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Analyzing Qualitative Data
April 21, 2016
I’ve written a little about this before, but I really love participant diaries!
In qualitative research, you are often trying to understand the lives, experiences and motivations of other people. Through methods like interviews and focus groups, you can get a one-off insight into people’s own descriptions of themselves. If you want to measure change over a period, you need to schedule a series of meetings, and each of which will be limited by what a participant will recall and share.
However, using diary methodologies, you can get a longer and much more regular insight into lived experiences, plus you also change the researcher-participant power dynamic. Interviews and focus groups can sometimes be a bit of an interrogation, with the researcher asking questions, and participants given the role of answering. With diaries, participants can have more autonomy to share what they want, as well as where and when (Meth 2003).
These techniques are also called self-report or ‘Contemporaneous assessment methods’, but there are actually a lot of different ways you can collect diary entries. There are some great reviews of different diary based methods, (eg Bolger et al. 2003), but let’s look at some of the different approaches.
The most obvious is to give people a little journal or exercise book to write in, and ask them to record on a regular basis any aspects of their day that are relevant to your research topic. If they are expected to make notes on the go, make it a slim pocket sized one. If they are going to write a more traditional diary at the end of each day, make a nice exercise book to work in. I’ve actually found that people end up getting quite attached to their diaries, and will often ask for them back. So make sure you have some way to copy or transcribe them and consider offering to return them once you have investigated them, or you could give back a copy if you wish to keep hold of the real thing.
You can also do voice diaries – something I tried in Botswana. We were initially worried that literacy levels in rural areas would mean that participants would either be unable, or reluctant to create written entries. So I offered everyone a small voice recorder, where they could record spoken notes that we would transcribe at the end of the session. While you could give a group of people an inexpensive (~£20) Dictaphone, I actually brought a bunch of cheap no-brand MP3 players which only cost ~£5 each, had a built in voice recorder and headphones, and could work on a single AAA battery (which was easy to find from local shops, since few respondents had electricity for recharging). The audio quality was not great, but perfectly adequate. People really liked these because they could also play music (and had a radio), and they were cheap enough to be lost or left as thank-you gifts at the end of the research.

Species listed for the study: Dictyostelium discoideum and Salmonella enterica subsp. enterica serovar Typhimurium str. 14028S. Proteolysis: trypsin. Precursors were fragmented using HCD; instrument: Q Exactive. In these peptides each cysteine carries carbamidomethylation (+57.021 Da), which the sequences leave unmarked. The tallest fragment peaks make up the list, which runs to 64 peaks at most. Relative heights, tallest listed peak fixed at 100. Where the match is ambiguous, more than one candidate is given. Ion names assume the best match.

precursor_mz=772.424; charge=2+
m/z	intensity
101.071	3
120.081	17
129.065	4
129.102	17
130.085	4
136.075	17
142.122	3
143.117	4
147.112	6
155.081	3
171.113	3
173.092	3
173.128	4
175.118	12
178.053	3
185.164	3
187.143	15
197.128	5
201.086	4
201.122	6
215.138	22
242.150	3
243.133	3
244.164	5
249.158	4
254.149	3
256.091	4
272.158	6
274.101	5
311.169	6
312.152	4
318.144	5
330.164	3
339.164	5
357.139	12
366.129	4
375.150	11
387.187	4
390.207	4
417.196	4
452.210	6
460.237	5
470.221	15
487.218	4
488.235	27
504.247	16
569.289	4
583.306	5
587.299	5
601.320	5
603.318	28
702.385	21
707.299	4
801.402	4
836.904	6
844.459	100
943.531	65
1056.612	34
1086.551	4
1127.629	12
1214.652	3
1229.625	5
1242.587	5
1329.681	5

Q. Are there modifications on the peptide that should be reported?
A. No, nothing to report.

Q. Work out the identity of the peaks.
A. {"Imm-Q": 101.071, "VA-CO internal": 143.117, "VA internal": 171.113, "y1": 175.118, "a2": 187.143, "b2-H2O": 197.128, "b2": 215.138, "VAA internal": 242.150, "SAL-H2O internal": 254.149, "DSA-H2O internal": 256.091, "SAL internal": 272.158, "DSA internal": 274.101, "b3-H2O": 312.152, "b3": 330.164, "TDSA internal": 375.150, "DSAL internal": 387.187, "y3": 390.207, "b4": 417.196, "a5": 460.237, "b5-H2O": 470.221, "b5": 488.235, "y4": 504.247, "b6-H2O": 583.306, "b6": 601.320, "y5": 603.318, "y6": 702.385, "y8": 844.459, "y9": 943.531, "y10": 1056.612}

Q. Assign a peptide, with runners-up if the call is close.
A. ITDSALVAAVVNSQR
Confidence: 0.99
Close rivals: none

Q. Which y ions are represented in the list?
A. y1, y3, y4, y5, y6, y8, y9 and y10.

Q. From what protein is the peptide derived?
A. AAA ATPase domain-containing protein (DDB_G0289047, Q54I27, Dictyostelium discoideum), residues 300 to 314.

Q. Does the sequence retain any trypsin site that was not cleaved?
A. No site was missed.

There is also a large literature on ‘experience sampling’ – where participants are prompted at regular or random intervals to record on what they are doing or how they are feeling at that time. Initially this work was done using pagers, (Larson 1989) when participants would be ‘beeped’ at random times during the day and asked to write down what they were doing at the time. More recent studies have used smartphones to both prompt and directly collect responses (Chen et al. 2014).
Secondly, there is now a lot of online journal research, both researcher solicited as part of a qualitative research project (Kaun 2015), or collected from people’s blogs and social media posts. This is especially popular in market research when looking at consumer behaviour (Patterson 2005), project evaluation (Cohen et al. 2006).